Friday, August 01, 2014 - Sunday, November 11, 2018
On 1 August 2014, the Norton opened a four-year exhibition, Art of the Great War. Throughout the exhibition you'll see original posters and learn about life in the city of Shreveport and in Caddo and Bossier Parishes during the conflict, including the men from here who gave their lives in the trenches of France.
Tuesday, September 13, 2016 - Monday, February 06, 2017
CALLING ALL ARTISTS!!! We are excited to announce that we will be holding the 2nd Annual BLOOM! Exhibit opening in April 2017. So get your paint brushes ready and start working on your piece to submit! February 6, 2017 is the deadline for the submissions. Click on the image above for more information...
Please check all swords, spears, tritons, ninja stars, fairy wands, and broomsticks at the front desk. Children of all ages will be welcomed to the Norton for tricks, treats and perhaps a few thrills. As they follow the magic path through the museum, they will be greeted by magical beings (otherwise known as members of our Youth Advisory Board and museum staff members) bearing treats, trinkets, and candy. We will also have our third annual costume contest with prizes provided by Rhino Coffee. A parent or guardian must accompany all children and bring his or her own trick-or-treat container for collecting goodies through out the musuem. Please join us for an enchanted evening sharing great art and good fun. All will have a delightful time.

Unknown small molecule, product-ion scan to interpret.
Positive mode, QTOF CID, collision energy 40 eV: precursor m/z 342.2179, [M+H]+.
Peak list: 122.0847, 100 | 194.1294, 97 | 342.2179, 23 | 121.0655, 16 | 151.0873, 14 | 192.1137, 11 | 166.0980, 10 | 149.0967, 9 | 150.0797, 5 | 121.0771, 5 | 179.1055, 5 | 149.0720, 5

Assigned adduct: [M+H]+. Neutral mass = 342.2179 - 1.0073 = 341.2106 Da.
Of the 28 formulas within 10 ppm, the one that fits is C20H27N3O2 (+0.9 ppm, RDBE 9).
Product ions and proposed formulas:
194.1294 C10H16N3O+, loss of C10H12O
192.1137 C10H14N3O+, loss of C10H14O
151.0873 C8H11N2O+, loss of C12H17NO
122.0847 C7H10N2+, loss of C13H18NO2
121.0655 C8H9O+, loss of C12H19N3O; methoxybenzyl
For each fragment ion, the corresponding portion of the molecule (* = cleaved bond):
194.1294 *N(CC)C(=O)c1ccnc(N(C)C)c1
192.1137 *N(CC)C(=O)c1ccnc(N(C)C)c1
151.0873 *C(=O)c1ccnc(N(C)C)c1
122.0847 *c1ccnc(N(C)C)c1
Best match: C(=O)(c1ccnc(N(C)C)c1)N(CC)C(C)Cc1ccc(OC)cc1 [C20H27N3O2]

Tuesday, November 01, 2016 - Sunday, December 18, 2016
Children snickered when he waddled by, this oddly shaped man barely five feet tall with wide hips and tapering shoulders. Cronies referred to him as Papá for the heavy accent that peppered his speech, the legacy of the wealthy French Creole family that raised him in the French Quarter of New Orleans. Like another oddly shaped artist then working in Paris, he preferred the company of loose women and louche men. But John Ernest Joseph Bellocq had a way with a camera that captured the soul of his subjects, even those in professions widely held to be soulless. A minority of his glass prints survived. Those that weren't broken often had the faces scratched out, some speculate by Bellocq himself, since the damage was done while the emulsion was still wet.